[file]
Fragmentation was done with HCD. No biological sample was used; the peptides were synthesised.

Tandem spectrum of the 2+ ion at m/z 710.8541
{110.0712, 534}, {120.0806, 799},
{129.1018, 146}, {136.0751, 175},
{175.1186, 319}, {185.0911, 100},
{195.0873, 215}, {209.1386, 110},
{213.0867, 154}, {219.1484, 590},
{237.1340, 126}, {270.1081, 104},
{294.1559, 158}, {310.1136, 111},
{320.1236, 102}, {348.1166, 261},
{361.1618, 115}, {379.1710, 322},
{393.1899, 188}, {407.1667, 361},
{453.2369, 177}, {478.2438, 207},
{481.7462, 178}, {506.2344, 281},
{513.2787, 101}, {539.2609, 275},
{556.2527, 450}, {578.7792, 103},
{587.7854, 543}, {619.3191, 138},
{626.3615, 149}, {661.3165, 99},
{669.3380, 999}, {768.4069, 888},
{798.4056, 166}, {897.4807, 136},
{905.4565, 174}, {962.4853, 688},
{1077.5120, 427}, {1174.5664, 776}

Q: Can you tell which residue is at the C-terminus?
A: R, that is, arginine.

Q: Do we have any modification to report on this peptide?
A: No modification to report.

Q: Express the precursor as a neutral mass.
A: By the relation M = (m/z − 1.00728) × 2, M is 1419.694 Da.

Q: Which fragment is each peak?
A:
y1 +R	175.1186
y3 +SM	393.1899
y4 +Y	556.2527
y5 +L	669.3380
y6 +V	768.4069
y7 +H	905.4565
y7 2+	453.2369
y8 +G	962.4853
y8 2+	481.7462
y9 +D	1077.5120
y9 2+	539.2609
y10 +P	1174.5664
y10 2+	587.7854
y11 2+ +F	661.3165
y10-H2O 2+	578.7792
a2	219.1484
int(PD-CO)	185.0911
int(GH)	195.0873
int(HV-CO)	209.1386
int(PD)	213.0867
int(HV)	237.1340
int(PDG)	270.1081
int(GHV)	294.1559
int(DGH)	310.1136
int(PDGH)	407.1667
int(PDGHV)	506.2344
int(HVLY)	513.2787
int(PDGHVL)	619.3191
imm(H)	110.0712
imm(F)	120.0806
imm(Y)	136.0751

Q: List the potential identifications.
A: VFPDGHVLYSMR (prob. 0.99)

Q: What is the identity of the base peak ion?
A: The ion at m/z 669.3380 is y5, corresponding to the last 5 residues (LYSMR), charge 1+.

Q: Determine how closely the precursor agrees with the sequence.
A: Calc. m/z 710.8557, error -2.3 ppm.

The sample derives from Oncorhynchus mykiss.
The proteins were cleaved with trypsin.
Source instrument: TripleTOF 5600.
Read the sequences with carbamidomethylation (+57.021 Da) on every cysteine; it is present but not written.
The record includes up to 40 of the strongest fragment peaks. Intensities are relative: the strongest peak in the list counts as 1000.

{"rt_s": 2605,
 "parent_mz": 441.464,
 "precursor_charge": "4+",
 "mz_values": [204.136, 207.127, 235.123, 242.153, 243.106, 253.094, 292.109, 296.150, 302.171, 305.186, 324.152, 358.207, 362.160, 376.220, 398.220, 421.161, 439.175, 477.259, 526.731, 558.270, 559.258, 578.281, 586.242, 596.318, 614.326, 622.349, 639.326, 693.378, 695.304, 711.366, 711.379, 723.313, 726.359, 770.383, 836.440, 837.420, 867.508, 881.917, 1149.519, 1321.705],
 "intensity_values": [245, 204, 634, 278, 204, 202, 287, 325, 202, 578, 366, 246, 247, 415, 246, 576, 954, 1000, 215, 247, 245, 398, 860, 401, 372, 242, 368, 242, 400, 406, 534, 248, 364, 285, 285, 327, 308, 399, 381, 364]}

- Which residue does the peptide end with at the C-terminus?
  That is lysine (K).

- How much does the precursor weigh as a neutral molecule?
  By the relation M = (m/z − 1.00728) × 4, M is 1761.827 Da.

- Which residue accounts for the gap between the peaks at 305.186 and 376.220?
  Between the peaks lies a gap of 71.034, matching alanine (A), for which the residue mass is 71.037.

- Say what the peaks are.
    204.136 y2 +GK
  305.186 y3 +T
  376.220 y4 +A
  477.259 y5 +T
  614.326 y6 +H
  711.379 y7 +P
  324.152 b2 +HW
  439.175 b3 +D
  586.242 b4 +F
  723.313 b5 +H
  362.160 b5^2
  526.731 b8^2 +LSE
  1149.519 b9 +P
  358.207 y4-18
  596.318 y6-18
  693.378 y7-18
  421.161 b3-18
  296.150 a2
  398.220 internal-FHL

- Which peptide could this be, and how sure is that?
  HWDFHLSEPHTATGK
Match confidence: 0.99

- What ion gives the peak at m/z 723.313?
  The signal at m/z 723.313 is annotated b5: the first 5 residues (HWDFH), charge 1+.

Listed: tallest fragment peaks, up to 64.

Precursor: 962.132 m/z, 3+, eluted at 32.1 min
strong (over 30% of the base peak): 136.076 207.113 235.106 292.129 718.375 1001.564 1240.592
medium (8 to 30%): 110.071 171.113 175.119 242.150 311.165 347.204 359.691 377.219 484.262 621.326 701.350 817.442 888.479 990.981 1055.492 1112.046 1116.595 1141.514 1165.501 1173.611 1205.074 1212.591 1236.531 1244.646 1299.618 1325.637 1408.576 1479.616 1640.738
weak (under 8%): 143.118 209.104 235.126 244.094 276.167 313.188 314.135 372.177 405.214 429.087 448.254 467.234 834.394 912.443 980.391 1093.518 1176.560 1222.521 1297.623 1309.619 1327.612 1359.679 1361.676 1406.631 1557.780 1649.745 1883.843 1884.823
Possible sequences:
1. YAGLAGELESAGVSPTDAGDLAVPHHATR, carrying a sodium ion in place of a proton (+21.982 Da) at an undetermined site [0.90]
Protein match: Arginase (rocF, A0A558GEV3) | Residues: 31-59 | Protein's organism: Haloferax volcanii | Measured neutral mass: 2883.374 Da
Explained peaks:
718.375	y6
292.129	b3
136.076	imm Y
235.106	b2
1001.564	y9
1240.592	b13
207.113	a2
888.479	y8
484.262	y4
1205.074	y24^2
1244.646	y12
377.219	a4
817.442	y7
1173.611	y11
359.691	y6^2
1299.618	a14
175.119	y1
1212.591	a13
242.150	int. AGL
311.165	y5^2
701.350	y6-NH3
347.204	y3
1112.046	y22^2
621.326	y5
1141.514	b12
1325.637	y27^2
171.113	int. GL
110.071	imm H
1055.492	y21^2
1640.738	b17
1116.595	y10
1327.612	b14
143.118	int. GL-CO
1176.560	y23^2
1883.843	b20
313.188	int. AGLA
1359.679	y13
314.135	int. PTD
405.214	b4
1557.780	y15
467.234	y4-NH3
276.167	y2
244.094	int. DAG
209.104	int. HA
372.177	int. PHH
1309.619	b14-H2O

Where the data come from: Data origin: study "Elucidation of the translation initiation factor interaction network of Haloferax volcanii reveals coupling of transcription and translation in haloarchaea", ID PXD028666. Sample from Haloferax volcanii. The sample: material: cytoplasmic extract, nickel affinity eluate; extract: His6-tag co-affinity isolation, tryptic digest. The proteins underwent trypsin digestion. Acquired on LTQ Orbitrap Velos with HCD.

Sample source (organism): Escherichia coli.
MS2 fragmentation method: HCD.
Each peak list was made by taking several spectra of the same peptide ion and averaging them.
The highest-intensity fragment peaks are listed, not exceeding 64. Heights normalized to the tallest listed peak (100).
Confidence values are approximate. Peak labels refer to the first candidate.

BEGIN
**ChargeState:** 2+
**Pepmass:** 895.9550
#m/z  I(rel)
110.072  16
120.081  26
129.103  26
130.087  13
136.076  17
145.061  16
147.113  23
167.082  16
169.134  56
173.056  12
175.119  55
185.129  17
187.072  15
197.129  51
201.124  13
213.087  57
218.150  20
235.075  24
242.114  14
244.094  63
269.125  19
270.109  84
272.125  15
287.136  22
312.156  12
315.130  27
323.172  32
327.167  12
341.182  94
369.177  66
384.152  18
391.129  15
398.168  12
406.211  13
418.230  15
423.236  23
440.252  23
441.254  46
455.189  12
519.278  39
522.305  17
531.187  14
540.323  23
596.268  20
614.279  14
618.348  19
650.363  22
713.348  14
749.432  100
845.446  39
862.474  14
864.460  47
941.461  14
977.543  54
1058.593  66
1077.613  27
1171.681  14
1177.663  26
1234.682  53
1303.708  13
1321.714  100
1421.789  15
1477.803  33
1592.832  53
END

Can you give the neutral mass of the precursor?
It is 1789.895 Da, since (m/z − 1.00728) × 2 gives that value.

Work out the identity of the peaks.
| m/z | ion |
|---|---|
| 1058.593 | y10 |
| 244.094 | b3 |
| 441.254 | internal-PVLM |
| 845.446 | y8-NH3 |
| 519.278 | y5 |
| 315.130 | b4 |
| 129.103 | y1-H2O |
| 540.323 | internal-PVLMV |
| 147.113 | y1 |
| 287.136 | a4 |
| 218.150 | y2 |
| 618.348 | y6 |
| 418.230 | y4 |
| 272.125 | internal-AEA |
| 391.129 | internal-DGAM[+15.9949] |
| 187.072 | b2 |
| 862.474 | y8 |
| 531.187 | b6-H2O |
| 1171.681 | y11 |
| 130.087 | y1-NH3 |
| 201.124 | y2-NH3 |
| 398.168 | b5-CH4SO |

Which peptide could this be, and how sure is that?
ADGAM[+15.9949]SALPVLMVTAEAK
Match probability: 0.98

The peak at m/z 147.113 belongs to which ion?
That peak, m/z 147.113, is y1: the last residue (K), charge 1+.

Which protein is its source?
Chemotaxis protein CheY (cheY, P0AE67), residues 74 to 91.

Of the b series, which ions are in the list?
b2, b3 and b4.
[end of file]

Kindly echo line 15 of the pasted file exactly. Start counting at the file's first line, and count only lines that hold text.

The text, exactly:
{513.2787, 101}, {539.2609, 275},